Defining the Geopolitics of a Thirsty WorldSM
Water Tension In Africa Likely To Boil Over In Next 25 Years

Via Jaluo, details of a recent report predicting that the main conflicts in Africa during the next 25 years will be over the scarcity of water, as countries are likely to wage war against each other for access to the scarce resources.  As the article notes:

“…The United Nations Development Programe (UNDP) says in a study just released at the turn of the century that water wars are likely in areas where rivers and lakes are shared by more than one country.

The inter-play of climate change, indiscriminate destruction of forests, poor agriculture techniques, and runaway population growth has worked against the continent’s once abundant water resources.

Africa has 63 international river basins that collectively cover 64 per cent of its surface area. They contain over 90 per cent of its surface water resources.

Most of these rivers are shared by two to four countries. Some are shared by many more, like the Congo river{1} and the Niger river {10}, Lake Chad and Zambezi River {8}. There are also many smaller shared basins.

The problem is complicated by the fact that trans -boundary river system are endoergic, they do not terminate in the Ocean. Rather, they flow into low-lying inland areas. Endoergic system in drier environment are considered the socio-economic lifeline of communities living in low lying areas.

The United Nations Environmental Program {UNEP} cites the saline or alkaline basins of Lake Chad, Lake Natron, and Lake Turkana ,and the fresh water Okavango-Makgadikadi and Cuvelai basins, as water systems in danger of failing.

At the same time Lake Turkana in Northern Kenya will soon be the scene of a major conflict in the near future, environmentalists, have warned.

Ten years ago, the then Egyptian Foreign Ministe,r Boutros Boutros-Ghali had predicted that the next major world war in Africa would be over the scrambles for water.

Now water diplomacy is starting to take center-stage in African, and globally. Experts are tracing fights over water rights and shortage as the root cause of many civil conflicts on the continent over the past three decades.

The influential weekly, the EASTAFRICAN reported in its latest edition that “As Kenya and Ethiopia enter series of deals on electricity generation and supply, the livelihood of close to 200,000 people is threatened. These people have for centuries depended on a lake that is fed by rivers threatened by a giant hydroelectric power project in Ethiopia.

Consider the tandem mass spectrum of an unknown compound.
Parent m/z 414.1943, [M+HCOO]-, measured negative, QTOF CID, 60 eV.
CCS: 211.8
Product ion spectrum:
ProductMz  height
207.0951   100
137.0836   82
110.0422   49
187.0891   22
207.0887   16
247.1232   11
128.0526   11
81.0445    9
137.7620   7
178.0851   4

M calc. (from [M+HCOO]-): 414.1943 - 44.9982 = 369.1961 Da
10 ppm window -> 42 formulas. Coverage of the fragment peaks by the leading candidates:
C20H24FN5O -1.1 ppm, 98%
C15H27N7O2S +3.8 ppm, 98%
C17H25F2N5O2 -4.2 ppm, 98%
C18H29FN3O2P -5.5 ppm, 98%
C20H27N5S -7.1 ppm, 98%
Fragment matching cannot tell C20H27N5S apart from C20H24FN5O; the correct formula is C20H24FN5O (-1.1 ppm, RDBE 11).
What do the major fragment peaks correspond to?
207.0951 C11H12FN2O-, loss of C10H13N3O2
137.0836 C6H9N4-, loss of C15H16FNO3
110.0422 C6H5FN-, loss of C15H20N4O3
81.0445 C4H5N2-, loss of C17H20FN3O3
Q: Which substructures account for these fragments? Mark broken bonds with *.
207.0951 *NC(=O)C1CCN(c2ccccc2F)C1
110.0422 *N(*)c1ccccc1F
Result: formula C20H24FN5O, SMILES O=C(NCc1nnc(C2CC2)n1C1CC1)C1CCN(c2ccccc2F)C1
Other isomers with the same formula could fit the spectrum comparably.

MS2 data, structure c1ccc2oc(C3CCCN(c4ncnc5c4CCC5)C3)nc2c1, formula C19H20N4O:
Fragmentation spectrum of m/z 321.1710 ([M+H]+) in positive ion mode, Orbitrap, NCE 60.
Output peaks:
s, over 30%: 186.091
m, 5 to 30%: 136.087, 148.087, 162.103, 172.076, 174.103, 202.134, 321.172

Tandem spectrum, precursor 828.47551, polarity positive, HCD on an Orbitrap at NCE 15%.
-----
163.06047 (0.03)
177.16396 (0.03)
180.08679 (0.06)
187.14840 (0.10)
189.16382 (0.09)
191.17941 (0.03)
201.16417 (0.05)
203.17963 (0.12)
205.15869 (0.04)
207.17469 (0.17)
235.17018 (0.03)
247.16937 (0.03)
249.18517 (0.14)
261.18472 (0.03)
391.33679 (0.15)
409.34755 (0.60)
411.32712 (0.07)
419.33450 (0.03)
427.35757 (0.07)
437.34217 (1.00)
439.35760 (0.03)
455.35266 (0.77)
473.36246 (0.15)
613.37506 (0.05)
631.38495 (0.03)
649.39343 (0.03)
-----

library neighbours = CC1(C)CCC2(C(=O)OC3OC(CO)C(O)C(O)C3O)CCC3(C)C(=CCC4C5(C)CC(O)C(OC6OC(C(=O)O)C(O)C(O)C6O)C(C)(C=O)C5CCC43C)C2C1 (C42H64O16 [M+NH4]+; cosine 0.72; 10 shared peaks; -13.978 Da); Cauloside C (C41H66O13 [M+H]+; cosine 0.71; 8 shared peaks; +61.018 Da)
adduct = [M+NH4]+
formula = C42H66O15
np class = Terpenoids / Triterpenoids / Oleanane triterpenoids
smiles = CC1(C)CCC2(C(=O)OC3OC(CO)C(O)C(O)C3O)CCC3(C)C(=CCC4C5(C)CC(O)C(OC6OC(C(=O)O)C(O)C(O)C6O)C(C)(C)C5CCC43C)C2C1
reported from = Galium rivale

The Gilgel Gibe 111 hydroelectric dam, which at a cost of USD 1,7 billion, will be one of the largest in Africa, is already causing concern among environmentalists and the local communities living around the Lake Turkana in Northern Kenya.

Opponents of the project says it will destroy the livelihood of thousands of people, especially the nomadic Turkana and Rendile communities, as well as the smallest tribe in Kenya, the El-Molo, that depend entirely on the fish of Lake Turkana.

Situated on the Omo River Valley, the dam is expected to have a mammoth reservoir that will hold thousands of cubic meters of water. The environmentalists and locals believed this will interfere with the livelihood of these tribes.

The other flashpoints across Africa that the UNEP and UNDP have cited include the Nile, Niger, Volta and Zambezi basins.
The UNDP report says population growth and economic development will lead to nearly one in two people in Africa living in countries facing water scarcity, and water stress in 25 years. Water scarcity is defined as less than 1,000 cubic meters of water available per person per year, while water stress means less than 1,500cubic meters per year.

According to UNDP, by the year 2025, 12 more African countries will join the 13 that already suffer from water stress or water scarcity.

“Water disputes in Africa revolve around one or more of three issues; quantity, quality and timing. These play out differently on various scales, whether international, intra-nationality, regionally or indirectly, “says the UNDP funded study report titled “Hydro political Vulnerability and Reliance Along International water in Africa.”

The Nile Basin, which encompasses nine countries –including Kenya, Uganda and Tanzania, has been mentioned area potential source of conflict because of the high number of people who depend on it.

For example, if the combined population of just three countries –Ethiopia, Egypt, and Sudan- through which the Nile runs, rises as predicted from 150 million people today to 340 million in 2050, there will be intense pressure, which could easily spill over into war. This is according to the EASTAFRICAN weekly. Sudan, Ethiopia, and Eritrea are among the Nile Basin states that are most vulnerable to climate variation.

The amount of water left when the Nile water has also been drastically declining is also proof that the up take along its course is rising. In case water levels reduces drastically Egypt, being at the lower end of the Nile River will be most affected.”

This entry was posted on Friday, February 12th, 2010 at 12:05 pm and is filed under News.  You can follow any responses to this entry through the RSS 2.0 feed.  Both comments and pings are currently closed. 

Comments are closed.

© 2022 Water Politics LLC.  'Water Politics', 'water. politics. life', and 'Defining the Geopolitics of a Thirsty World' are service marks of Water Politics LLC.